Of course it's true !!

There is an text from the ancient Greeks called 'The Sand Reckoner' which has calculations for how big the earth is. EVERYONE knew it was round, even back then.

It's been mentioned here before: http://www.absolutewrite.com/forums/showthread.php?p=341359#post341359

Mac

Prozyan
09-24-2009, 02:25 PM
No, its not true. The wisdom of The Man Who Shot Liberty Valance comes through here:


When the legend becomes the fact, print the legend.

In all seriousness (and seriously, it is true about Washington Irving), it is much like how well known Paul Revere is due to the influence of Longfellow's poem, despite the fact he only rode about 20 miles whereas few people know of Israel Bissell who rode almost 400 miles over four days warning of the British invasion.

Popular culture can be a powerful thing. There are dozens of examples.

Noumenon
09-24-2009, 02:36 PM
I remember reading that it was common knowledge amongst sailors as soon as they began to cross oceans - seeing a ship gradually sinking (so to speak) below the horizon was the give-away.

Generally though, there isn't much need to think deeply about the nature of the earth when you're an ordinary peasant knee-deep in a muddy field and being flogged by the landowner for not grovelling hard enough, so it wouldn't surprise me if the accepted wisdom was that supported by simple observation rather than complex mathematics.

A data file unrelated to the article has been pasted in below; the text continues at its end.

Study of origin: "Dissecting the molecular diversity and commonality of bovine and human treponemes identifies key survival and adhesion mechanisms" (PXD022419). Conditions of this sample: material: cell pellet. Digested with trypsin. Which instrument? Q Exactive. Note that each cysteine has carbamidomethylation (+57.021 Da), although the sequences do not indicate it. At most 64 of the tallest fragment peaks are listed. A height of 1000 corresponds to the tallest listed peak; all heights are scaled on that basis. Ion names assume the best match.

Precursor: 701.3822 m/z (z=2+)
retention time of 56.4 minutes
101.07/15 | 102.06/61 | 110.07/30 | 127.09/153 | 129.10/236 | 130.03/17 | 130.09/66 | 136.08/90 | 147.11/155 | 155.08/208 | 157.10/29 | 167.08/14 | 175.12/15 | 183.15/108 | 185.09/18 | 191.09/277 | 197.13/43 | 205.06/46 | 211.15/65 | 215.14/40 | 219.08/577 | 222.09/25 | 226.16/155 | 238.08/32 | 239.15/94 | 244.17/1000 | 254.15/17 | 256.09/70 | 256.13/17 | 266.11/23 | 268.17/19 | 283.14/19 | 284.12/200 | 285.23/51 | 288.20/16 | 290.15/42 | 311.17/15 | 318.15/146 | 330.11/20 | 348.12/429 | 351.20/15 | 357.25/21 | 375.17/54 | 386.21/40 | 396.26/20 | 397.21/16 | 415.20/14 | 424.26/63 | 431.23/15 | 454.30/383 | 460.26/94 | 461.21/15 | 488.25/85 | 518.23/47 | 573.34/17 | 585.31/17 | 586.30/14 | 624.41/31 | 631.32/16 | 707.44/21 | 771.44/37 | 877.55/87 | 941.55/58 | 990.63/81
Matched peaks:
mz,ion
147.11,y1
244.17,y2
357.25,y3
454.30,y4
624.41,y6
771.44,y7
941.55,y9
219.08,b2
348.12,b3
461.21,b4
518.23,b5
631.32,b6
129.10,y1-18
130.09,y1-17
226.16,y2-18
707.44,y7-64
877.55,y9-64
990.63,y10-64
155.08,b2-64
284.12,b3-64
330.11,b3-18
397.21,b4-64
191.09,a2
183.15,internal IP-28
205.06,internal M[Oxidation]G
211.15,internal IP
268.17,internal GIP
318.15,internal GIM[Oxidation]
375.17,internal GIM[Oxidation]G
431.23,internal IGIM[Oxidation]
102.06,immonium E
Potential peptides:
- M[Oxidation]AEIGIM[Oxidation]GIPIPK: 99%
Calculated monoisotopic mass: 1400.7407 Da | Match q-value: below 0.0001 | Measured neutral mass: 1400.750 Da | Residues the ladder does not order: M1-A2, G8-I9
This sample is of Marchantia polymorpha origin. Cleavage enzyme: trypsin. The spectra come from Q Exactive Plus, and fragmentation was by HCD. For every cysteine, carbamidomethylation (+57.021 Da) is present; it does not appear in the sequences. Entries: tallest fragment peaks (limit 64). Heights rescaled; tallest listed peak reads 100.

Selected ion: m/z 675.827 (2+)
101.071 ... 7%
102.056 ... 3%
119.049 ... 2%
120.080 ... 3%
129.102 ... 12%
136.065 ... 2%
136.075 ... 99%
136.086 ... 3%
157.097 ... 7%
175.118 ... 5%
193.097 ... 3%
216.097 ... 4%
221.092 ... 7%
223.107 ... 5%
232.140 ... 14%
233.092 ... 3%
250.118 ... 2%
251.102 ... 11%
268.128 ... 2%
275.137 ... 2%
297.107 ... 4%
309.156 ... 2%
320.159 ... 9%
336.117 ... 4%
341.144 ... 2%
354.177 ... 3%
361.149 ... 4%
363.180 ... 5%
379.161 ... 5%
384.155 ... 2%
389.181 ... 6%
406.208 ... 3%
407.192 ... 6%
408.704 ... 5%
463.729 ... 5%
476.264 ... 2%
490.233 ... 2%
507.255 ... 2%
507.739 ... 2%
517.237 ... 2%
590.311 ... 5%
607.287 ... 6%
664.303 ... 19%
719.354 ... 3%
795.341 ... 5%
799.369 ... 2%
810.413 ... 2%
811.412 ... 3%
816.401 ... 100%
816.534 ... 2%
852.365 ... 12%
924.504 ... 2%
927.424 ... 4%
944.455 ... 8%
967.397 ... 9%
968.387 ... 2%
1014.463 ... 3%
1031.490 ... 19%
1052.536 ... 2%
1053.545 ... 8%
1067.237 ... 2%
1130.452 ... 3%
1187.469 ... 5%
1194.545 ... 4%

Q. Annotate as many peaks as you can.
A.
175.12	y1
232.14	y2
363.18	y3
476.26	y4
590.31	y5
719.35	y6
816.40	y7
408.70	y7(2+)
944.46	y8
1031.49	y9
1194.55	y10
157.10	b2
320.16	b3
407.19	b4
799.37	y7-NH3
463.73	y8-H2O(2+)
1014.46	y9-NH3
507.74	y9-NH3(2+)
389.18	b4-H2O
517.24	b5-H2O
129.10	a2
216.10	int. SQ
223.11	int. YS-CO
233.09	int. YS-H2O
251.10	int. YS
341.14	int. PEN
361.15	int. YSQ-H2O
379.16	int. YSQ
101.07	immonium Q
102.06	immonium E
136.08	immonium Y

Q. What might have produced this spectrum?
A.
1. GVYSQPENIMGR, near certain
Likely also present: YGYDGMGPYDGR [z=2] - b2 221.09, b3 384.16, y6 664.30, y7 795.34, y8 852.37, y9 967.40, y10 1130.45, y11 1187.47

The ground is flat, with soil and rock below. The sky is above and rain falls down. Key features of my hovel behave in much the same way. Not to mention that Heaven and Hell are regularly referred to by the fat priest and have to be somewhere, physically, as my concept of the universe lacks multiple dimensions. Therefore...

kaitie
09-24-2009, 03:29 PM
I misunderstood the question.

There has to be a way to research this.

http://en.wikipedia.org/wiki/Flat_Earth

:D

http://en.wikipedia.org/wiki/Myth_of_the_Flat_Earth

even better

Rufus Coppertop
09-24-2009, 05:18 PM
The medieval church definitely held that the earth was round. Have a look at this

http://www.bede.org.uk/flatearth.htm

and google Isidore of Seville.

Phaeal
09-24-2009, 06:58 PM
Seems to me people had way more trouble imagining that the Earth wasn't the center of the universe. Round, flat, meh, big deal. But us not the center of everything? Ouchies, that stings.

Plus I would have known the Earth wasn't flat right off, living in the land of potholes as I do.

The Lonely One
09-24-2009, 07:07 PM
Seems to me people had way more trouble imagining that the Earth wasn't the center of the universe. Round, flat, meh, big deal. But us not the center of everything? Ouchies, that stings.

Plus I would have known the Earth wasn't flat right off, living in the land of potholes as I do.

Would've fallen through to the other side? :)

dgiharris
09-24-2009, 09:06 PM